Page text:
Ingredient Trends to Watch in 2009

Functional ingredients for health are moving in two directions: a widening application of individual nutraceuticals and an increase in “condition marketing.”

By Mark Anthony, Ph.D., Technical Editor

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Condition marketing has been growing as makers of foods and beverages increasingly recognize the interest consumers have in treating various health issues with foods.

Until recently, aging, heart health, bone health, digestive health, blood sugar management, brain health and energy were treated piecemeal. But the surge of the past few years in ingredients targeting baby boomers is taking condition marketing to the next level: multiple conditions addressed by single ingredients.

This also has fed the research into ingredients, old and new, addressing these same conditions. The hot ingredients for the coming years are those ingredients able to hook into the pull from condition marketing while benefiting from the push from research.

Vitamin K is one such ingredient. “Vitamin K2 has been shown clinically to reduce calcification of the art

DSM_Lutein
Lutein has been shown to protect eyes against cataracts and macular degeneration. New research showing its protection against the affects of glare may prove a boon to outdoor activity-obsessed baby boomers.

eries and improve bone mass,” says Rodger Jonas, national business development manager for PL Thomas (www.plthomas.com), Morristown, N.J. PL Thomas’ MenaQ7, a natural vitamin K2, “actually helps move the calcium out of these areas and put it into the bones where it belongs,” he says. In one 10-year study, MenaQ7 reduced arterial calcification by 50 percent.

Decades of recognition of vitamin D and calcium for children’s bone health led boomers to realize staying young and active meant these compounds were needed not only for growing bones but aging ones. In addition, the closer look researchers gave D and calcium showed they were important to heart health, and calcium is showing benefit to colon health.

Fiber could also be headed for a jump based on some new studies of resistant starches. “I think the trend is that dietary fiber is becoming segmented into particular fibers and away from the commodity mindset that all fiber is the same," says Rhonda Witwer, senior business development manager for nutrition at National Starch Food Innovation (www.resistantstarch.com), Bridgewater, N.J.

“The FDA approval of only select dietary fibers for specific benefits, such as beta-glucan for cholesterol reduction, and not generic fiber for colon cancer helps set the stage for this.”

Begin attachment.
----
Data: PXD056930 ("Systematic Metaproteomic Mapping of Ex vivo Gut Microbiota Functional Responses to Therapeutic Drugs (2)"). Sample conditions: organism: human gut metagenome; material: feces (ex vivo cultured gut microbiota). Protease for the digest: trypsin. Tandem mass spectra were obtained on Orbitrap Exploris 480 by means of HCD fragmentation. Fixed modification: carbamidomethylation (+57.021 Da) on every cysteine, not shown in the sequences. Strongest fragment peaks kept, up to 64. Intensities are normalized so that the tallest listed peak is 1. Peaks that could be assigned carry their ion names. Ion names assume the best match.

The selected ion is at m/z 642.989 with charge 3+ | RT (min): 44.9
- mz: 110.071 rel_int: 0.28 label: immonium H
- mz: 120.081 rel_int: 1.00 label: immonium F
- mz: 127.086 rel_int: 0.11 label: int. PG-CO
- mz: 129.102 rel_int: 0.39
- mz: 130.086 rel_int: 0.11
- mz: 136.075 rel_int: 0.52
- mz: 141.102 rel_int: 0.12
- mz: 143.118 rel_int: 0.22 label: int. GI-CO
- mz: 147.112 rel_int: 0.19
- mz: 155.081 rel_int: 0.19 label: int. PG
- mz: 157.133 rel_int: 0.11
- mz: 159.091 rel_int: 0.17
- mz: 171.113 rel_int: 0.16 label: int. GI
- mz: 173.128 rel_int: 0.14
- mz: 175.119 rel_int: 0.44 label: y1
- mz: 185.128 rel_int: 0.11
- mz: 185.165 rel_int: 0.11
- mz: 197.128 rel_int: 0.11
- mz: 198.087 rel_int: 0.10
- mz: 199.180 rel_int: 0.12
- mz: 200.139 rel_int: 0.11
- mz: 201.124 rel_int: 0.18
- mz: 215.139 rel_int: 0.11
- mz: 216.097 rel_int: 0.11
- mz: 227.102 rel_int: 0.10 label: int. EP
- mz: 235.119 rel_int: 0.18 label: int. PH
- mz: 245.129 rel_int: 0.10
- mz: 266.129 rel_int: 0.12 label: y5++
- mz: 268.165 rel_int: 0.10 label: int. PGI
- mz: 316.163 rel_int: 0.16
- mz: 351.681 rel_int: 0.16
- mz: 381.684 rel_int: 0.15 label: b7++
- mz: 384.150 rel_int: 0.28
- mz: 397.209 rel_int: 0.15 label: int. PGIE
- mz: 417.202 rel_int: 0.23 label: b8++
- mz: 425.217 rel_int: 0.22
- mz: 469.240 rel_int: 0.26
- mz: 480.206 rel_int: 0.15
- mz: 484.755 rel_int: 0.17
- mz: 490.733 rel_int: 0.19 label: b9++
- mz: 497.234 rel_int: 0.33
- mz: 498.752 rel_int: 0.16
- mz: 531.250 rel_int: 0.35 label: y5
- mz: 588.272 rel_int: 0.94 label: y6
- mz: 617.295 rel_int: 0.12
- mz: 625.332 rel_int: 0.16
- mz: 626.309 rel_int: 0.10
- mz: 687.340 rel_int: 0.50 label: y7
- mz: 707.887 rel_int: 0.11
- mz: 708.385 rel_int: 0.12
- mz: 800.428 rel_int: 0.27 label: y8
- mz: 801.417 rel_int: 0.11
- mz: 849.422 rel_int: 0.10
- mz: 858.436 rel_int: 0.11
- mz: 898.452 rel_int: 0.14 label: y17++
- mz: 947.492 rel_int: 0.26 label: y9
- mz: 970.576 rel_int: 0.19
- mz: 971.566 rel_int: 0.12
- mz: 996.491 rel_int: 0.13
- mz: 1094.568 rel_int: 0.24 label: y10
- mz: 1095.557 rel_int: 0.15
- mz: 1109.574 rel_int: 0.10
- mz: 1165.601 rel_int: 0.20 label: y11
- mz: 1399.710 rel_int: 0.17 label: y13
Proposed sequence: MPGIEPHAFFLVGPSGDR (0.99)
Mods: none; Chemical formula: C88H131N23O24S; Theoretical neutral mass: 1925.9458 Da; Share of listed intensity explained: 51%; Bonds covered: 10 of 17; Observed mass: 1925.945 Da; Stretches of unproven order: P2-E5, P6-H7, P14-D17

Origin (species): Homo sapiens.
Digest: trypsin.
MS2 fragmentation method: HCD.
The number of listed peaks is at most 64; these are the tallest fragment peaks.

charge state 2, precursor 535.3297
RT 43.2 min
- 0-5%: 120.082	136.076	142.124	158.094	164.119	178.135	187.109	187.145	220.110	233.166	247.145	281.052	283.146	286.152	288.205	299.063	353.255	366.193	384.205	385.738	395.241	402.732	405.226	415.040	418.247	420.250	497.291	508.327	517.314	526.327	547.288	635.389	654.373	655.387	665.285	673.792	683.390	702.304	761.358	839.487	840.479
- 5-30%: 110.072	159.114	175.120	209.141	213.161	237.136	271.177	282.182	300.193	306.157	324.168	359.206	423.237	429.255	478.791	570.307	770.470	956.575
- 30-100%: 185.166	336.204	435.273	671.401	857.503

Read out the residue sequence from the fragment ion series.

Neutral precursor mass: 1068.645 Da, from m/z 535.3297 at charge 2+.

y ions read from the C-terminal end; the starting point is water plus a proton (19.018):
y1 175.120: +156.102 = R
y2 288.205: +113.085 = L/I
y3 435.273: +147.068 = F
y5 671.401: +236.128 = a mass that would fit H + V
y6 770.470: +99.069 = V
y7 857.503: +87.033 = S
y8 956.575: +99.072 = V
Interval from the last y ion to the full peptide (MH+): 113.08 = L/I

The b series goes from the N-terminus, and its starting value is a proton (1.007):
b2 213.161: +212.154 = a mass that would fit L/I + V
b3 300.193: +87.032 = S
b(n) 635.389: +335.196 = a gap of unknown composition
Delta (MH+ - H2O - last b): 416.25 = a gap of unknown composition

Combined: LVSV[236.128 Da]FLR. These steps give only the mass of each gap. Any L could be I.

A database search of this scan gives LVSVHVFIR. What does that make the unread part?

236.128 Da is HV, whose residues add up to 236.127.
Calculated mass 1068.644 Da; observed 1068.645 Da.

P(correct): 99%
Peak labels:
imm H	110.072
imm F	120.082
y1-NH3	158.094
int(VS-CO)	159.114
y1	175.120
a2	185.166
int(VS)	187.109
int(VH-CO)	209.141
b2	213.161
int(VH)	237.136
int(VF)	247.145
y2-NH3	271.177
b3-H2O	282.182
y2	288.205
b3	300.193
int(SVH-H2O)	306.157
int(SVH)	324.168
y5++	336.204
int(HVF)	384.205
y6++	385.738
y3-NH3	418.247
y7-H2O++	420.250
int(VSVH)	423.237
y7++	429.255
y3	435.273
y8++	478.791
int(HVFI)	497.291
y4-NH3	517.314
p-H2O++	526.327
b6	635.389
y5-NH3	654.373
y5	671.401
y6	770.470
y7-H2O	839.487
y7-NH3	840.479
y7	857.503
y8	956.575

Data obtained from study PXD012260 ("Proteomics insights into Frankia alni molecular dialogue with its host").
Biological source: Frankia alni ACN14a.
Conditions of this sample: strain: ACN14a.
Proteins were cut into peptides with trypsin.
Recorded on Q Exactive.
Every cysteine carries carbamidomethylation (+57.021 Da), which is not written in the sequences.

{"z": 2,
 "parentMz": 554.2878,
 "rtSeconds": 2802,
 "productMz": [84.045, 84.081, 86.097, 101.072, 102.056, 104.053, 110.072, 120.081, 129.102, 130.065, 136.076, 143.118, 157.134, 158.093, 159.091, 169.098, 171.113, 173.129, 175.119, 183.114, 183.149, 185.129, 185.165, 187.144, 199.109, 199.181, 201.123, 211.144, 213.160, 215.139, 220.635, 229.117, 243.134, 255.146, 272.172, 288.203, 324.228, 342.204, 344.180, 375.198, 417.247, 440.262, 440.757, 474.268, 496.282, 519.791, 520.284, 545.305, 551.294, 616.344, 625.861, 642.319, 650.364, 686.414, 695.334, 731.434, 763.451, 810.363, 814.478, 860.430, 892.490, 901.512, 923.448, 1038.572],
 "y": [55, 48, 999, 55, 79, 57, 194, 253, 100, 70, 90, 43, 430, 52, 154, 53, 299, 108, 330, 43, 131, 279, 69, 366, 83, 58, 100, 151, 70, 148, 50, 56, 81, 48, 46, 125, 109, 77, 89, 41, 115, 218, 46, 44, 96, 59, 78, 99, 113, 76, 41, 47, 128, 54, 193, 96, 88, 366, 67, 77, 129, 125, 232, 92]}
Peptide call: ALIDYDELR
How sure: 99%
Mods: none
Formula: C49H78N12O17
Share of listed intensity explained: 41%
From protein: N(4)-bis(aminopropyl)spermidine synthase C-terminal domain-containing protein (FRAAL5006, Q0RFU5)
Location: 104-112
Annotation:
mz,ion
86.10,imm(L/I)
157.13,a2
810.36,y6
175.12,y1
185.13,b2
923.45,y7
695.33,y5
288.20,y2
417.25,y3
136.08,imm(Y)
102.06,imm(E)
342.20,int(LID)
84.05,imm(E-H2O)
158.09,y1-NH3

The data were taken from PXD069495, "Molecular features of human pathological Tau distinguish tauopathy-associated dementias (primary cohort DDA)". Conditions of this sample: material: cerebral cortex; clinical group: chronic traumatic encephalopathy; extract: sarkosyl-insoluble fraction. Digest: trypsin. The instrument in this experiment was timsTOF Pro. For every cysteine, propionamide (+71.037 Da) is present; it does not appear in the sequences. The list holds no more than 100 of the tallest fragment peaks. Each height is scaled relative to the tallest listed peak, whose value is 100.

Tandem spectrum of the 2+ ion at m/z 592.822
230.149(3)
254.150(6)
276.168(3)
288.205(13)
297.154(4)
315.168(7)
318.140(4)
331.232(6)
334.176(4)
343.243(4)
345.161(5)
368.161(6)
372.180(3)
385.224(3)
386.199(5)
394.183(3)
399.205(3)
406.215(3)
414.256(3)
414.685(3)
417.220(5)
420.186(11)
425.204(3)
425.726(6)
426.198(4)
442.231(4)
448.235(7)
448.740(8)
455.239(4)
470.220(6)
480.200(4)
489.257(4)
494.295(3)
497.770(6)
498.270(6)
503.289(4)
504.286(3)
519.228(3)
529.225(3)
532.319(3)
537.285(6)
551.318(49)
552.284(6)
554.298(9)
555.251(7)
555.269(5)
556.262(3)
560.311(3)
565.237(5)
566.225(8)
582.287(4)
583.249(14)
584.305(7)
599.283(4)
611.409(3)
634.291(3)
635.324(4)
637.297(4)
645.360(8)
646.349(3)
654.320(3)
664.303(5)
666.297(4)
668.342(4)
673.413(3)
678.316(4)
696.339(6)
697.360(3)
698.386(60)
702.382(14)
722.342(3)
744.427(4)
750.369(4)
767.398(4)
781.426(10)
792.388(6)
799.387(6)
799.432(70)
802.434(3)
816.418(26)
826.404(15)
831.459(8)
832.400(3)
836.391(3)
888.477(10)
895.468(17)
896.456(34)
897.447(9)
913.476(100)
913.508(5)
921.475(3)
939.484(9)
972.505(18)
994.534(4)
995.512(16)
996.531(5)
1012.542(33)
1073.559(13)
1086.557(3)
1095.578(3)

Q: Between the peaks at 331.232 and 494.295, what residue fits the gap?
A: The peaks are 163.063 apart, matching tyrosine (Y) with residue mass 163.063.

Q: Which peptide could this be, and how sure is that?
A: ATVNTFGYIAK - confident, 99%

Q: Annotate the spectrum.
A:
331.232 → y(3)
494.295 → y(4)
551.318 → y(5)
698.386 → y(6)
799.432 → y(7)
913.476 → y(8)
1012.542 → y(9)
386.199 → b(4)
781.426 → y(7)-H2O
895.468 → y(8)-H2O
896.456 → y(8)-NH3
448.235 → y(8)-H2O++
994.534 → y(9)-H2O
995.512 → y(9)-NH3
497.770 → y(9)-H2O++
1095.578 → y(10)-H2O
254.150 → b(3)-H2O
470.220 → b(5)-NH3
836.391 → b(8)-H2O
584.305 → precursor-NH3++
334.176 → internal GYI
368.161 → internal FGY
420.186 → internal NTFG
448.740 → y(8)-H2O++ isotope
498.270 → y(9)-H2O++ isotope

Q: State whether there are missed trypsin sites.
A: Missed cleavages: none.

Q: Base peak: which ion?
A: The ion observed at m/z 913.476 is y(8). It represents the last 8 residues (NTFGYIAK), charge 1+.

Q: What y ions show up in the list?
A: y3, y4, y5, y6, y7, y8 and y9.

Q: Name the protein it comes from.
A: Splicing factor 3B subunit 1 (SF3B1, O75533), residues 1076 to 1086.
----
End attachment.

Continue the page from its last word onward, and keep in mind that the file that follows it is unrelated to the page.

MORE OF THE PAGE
The newest point of differentiation for fiber, according to Witwer, are the benefits shown to result from fermentation of resistant starches, such as National Starch’s Hi-maize RS2 and Novelose RS3. Such starches have been shown to reduce cancer risk, increase insulin sensitivity, promote reduction of body fat through increased ability to metabolize fat and decreased deposition of fat for storage.
Fermentation, however, adds a new wrinkle. Although some published studies have shown conflicting data, there is some research that strongly indicates fermentation of resistant starches like Hi-maize and Novelose increases satiety.

On the cancer front, a UK study published in October showed that a combination of RS2 resistant starch and RS3 resistant starch reduced pre-cancer markers in patients with colorectal cancer. It did not impact the crypts or cancerous tissue, but instead it prevented normal tissue from becoming cancerous.

“This is a great study, as they also tracked the genetic expression of cancer-related genes,” says Witwer. “Several studies are now showing fermentation of natural resistant starch turns on genes that impact cancer development as well as satiety. It's a great nutrigenomics story that hasn't yet been told.”

Soy is yet another wellness ingredient due for a resurgence. Long known as a multitasker when it comes to helping heart health, women’s health and reducing cancer risk, soy and its isoflavones merited closer inspection because soy has become ubiquitous. Consumers know and trust soy and its components, today incorporating it as a “pantry” ingredient to be included in their diet throughout the year.

Multitasking takes off

Ingredients geared toward improving cognitive ability, lowering blood pressure, enhancing immunity and improving flavor and satiety are promising to change the image of modern foods and beverages.
“Consumers are interested in some nutrients for ‘insurance’ reasons, such as maintaining heart or bone health,” says Robert Berman, senior marketing manager for DSM Nutritional Products (www.dsm.com), Parsippany, N.J. “Consumers also are looking for benefits they can feel, recognizing it can take up to a month or more for those benefits to kick in.”